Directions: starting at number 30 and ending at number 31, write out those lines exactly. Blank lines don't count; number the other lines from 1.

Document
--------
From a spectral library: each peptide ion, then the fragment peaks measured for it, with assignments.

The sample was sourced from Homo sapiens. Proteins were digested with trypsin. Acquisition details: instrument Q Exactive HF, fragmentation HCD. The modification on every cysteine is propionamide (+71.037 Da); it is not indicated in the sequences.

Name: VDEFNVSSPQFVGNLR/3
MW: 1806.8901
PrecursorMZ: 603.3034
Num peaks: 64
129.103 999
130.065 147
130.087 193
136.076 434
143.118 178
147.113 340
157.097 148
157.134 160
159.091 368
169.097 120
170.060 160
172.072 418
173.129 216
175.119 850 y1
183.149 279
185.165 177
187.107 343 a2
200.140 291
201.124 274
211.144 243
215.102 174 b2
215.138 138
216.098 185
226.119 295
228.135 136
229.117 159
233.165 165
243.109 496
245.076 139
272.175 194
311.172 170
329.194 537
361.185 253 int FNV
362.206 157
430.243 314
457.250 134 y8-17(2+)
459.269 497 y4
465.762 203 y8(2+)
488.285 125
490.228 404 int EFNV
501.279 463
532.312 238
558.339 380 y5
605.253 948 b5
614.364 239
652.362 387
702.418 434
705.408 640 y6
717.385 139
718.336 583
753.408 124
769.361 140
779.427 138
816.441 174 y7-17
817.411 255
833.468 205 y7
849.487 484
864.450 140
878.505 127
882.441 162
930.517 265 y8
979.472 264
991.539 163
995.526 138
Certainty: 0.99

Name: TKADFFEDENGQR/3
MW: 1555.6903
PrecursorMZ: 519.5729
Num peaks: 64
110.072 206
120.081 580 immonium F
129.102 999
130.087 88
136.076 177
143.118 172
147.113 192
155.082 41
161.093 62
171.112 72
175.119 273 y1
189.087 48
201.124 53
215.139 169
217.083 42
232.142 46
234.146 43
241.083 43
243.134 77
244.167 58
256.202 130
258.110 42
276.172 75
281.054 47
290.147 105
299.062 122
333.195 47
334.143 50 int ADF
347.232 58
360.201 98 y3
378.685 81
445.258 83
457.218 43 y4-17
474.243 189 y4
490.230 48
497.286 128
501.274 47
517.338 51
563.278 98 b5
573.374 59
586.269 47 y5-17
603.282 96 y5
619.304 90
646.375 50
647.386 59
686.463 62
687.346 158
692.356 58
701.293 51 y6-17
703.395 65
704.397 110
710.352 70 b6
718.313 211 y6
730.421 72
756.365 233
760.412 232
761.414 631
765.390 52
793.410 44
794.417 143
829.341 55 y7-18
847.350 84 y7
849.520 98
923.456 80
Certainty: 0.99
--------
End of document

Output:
226.119 295
228.135 136